I tend to do the same thing with dovetails. I try to cut them to fit, but if there’s any error, I try to err on the side of the pins being a hair short. That way I’m planing face grain on the tails board to bring the joint flush, rather than the end grain on the pins.


  11. Joseph Roth says:

    I see the merit for these legs, Would you do the same on a roubo with the through sliding dovetail?


  12. artisandcw says:

    Revel in the reality that you are not ineducable.


  13. Daniel Wagaman says:

    Thanks for being so transparent in your woodworking adventures. I’m relatively new to woodworking and assumed tenons in workbenches left long to create an uninterrupted surface. In my own builds I found it frustrating not just for the hateful job of planing endgrain but because the tenons would often peek out as the wood moved. Which only meant more planing of endgrain to flatten them.

    Keeping them below decks to begin with makes perfect sense, and makes me less prejudiced against Nicholson benches with recessed hardware holding them together. Thanks for all the tip great and small.


  14. spoiler says:

    Just wondering out loud… Would there be any disadvantage to leaving the tenons 1/8th shy… After you flatten it they are now a 16th shy and allow you one future flattening with the same end grain free pass. I don’t think i’d bother on dry wood but it sounds as though a bench built with awesome (huge) wet slabs will need a few tune ups in the first couple years.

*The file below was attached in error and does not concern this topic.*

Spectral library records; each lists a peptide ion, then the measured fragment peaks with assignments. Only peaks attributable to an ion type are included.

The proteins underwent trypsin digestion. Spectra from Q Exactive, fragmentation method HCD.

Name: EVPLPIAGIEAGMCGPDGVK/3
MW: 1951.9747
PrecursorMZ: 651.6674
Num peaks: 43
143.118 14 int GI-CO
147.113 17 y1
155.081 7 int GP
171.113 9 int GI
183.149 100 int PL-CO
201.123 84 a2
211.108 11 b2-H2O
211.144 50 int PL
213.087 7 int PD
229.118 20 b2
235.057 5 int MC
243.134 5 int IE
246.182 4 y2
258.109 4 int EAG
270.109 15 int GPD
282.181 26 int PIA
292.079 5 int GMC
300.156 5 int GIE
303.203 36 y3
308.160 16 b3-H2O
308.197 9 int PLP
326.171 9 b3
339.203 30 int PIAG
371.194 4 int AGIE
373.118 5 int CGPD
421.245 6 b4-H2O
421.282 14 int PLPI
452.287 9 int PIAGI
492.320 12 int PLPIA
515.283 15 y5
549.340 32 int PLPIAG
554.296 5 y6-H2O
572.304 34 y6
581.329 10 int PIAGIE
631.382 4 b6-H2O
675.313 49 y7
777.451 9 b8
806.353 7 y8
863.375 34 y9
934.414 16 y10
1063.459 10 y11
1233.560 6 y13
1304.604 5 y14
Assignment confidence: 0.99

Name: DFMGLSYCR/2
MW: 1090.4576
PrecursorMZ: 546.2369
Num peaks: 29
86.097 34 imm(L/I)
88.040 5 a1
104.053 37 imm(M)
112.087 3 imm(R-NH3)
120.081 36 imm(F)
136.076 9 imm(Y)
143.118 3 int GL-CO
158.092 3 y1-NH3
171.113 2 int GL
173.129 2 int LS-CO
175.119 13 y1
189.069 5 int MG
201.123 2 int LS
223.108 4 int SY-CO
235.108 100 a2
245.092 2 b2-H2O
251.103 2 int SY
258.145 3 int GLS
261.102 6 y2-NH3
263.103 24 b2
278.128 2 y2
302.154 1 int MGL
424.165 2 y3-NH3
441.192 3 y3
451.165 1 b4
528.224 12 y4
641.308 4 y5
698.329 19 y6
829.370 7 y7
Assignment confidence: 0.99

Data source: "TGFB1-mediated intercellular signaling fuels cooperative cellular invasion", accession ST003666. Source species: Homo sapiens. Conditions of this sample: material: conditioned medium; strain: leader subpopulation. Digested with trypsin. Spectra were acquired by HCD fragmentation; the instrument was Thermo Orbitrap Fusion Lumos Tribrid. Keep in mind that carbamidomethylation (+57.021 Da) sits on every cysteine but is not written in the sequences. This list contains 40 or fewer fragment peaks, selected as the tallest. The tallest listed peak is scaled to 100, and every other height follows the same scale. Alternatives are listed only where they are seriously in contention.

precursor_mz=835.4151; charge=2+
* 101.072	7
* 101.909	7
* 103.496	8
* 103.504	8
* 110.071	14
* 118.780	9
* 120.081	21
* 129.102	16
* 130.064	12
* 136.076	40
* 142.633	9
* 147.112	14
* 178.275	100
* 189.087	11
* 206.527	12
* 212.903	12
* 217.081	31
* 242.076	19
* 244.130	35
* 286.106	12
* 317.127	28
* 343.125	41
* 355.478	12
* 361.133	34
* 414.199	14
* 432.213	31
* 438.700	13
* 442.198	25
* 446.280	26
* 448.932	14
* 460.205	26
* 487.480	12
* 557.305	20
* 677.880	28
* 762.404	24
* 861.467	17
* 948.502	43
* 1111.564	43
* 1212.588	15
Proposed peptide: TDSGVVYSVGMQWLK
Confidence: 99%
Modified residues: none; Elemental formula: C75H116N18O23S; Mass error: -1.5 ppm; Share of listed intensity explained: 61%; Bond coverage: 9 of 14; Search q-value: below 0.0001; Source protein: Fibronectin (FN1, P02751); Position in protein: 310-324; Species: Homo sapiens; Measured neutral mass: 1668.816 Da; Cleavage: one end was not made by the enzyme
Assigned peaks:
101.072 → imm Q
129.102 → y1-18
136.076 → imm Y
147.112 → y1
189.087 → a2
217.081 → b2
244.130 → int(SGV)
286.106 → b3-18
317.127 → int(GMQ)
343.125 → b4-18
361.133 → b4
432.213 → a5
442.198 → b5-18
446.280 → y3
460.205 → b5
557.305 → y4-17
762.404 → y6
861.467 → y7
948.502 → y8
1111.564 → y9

15. Cody Carse says:

    Is there a reason you don’t just make it a stopped mortise instead of a through mortise? That way you’d have a nice smooth top?


    • Stopped mortises are fine. I have made many many benches that way. You just have to get the fit pretty good (and drawbore them) to ensure everything is solid.

      With through-joinery you can wedge the ever-loving snot out of them, ensuring a solid result.


  16. toolnut says:

    Hi Chris,
    Have you built anything on this bench yet (start to finish without using the other benches) or have you just tested certain work holding scenarios? I’m curious as to what you like or dislike.


  17. Donna Davis says:

    I read your article and think you might be interested in my bench ..I have a bench similar to yours .


  18. Simon Stucki says:

    haha, even before I read your solution to your problem I thought “heck why doesn’t he just leave the tenons a little short” after all isn’t he going on and on about how it is not very important at all to have a perfectly flat mirrorfinish workbench…

    another question: how important is the glue in that joint? or is there a non animal based glue that would work? what about that rice glue you were mentioning? 🙂


  19. Royce Eaves says:

    Being new to woodworking, I second the questions about vises and dog holes. I am impressed with the similarity to the roman benches you have written about. Wish I would have read this before I left the legs long on my practice bench. Hopefully, I will not repeat too many mistakes on my next. Great article.